The tournament Sunday, between Neillsville and Owen, which marked the formal opening of the local golf course, under its new ownership, was won 19 to 17 by the Owen golfers.  The match brought out an excellent crowd with 11 foursomes participating in the tournament.  A number of foursomes not in the tournament also rounded the course during the day.  With interest growing in the course, the committee in charge of its maintenance is optimistic over the outlook and is confident many more will be playing as the season progresses.


A local mixed golf tournament will be held at the Neillsville Country Club course, Sunday.  All golfers are invited.  A greens fee, of 50 cents each, will be charged.


The Public Service Commission has issued orders governing the maintenance and operation of the Hay Creek Dam, in the Town of Sherwood.  This dam was built as a WPA project by Clark County.


Celebrate the 4th at Hake’s Barn, Saturday night July 3.  There will be dancing from Sunset to Sunrise with music by Rhode’s Orchestra.


Mr. and Mrs. Ed Williams and two sons, of Wisconsin Rapids and Mr. and Mrs. Papke, of Pittsville have been guests of Mr. and Mrs. Ed Williams, in the Town of York.  The Williams family attended the Gospel services held at the County Farm, Sunday afternoon.


Harlow J. Youmans, a former resident of Neillsville, died at his summer home near Mifflin, Wis., June 23, aged 93 years.


Mr. Youmans grew to manhood near Lodi, Wis., and enlisted there as a soldier in the Civil War, in August, 1862.


At the siege of Vicksburg, Private Youmans was wounded in the right arm, but he recovered and remained in service to the end of the war.


His company took part in the capture of the Arkansas post, spent the winter at Young’s Point and Milliken’s Bend, in Louisiana and in the spring, proceeded south with the battles of Grand Gulf, Port Gibson, Yazoo Swamps, Carrion Crow, Sabine Crossroads, Pleasant Hill, Black River, Spanish Wort, Fort Blakely and finally, Vicksburg.


It was at the battle of Vicksburg that Youmans was wounded.  He refused chloroform while the surgeons dug the ounce ball and fragments of cloth from the wound.


After the war was over, Mr. Youmans studied pharmacy and about 1880, he and his family moved to Neillsville, where he established a drug store.


He also bought a forty acre farm, now part of Maple Glen farm, south of the city, and built a house, the present Crothers home.


Mr. Youmans continued in business here about ten years and then moved to Platteville, where he continued in the drug business with his son, Lisle, for the rest of his life.  Another son, Jay Youmans was a noted musician.


The late C. A. Youmans, who practiced law in Neillsville, was a brother and the father of G. C. Youmans now residing in Missouri.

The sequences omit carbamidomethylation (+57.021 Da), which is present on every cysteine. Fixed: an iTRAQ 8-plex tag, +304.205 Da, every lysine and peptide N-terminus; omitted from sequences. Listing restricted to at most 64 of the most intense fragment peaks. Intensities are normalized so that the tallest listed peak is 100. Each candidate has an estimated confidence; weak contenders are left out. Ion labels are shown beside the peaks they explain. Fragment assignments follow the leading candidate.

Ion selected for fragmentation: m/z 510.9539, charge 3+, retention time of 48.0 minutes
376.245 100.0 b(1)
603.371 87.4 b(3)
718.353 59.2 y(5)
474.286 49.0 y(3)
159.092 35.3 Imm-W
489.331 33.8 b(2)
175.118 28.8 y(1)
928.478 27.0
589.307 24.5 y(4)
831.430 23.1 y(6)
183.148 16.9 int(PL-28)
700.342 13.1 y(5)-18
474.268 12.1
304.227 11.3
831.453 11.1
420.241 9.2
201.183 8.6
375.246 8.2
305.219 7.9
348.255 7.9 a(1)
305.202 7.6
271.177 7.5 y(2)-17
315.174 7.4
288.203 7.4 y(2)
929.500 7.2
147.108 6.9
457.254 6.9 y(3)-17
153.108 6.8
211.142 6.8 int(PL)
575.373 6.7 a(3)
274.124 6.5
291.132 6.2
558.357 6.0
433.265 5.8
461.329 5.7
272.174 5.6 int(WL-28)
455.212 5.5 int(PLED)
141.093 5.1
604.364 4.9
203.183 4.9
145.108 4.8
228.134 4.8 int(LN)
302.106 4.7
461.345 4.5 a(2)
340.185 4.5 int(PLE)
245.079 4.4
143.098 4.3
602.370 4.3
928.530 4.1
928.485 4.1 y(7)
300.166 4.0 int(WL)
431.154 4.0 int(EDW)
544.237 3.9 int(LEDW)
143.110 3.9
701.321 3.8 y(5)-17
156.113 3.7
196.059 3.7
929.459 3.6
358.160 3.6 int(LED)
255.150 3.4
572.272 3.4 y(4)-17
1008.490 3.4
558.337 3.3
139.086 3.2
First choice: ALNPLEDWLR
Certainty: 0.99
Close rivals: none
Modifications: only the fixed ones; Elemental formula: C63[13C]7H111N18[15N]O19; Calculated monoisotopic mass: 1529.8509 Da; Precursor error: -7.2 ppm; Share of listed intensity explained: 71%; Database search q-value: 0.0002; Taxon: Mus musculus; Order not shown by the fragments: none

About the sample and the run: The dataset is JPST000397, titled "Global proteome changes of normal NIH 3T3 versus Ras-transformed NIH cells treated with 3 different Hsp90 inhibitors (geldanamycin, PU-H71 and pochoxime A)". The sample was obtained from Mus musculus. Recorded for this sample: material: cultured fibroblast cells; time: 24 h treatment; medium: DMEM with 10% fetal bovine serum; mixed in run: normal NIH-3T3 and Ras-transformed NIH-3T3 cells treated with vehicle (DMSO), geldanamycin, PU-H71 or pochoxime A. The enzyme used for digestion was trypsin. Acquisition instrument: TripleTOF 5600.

A military funeral by the American Legion Post was held at Platteville, Saturday.


Penned by a Patriot


Many great hymn writers are known for the verses they wrote out of the myriad experiences of a life of faith.  This American favorite, often called the country’s unofficial national anthem, was the first hymn written by Samuel Francis Smith, in 1832.


The celebrated composer, Lowell Mason had given Smith a stack of European music books with the suggestion that the young man, who spoke several languages, might find some hymn worthy of translation and inclusion in a new hymnal Mason was compiling.


One day, turning over leaves of one of the music books, Smith saw the tune, which is now known as “America.”  He liked the spirited movement of it, not knowing it at the time to be “God Save the King,” Glancing at the German words and seeing that they were patriotic, he instantly felt the impulse to write a patriotic hymn of his own, adapted to the tune.  Picking up a scrap of waste paper, which lay near by, he wrote at once, within half an hour, the hymn, “America”, or “My Country ‘Tis of Thee,” as it is now known everywhere.


Mason was delighted with the verses, and at the next Independence Day celebration in Boston, he led his children’s choir from the Park Street Congregational Church in the first public performance of Smith’s Anthem:


“My country ‘tis of thee, Sweet land of liberty, Of thee I sing:

Land where my fathers died, Land of the pilgrims’ pride, from ev’ry mountainside,

Let freedom ring.”


(Above is the first verse, of four, in the notable hymn. D.Z.)




The Marsh Department Store’s float was prominent in the July 4th parades held each year along Neillsville’s main street in the late 1800s and early 1900s. 

(Photo courtesy of Bill Roberts)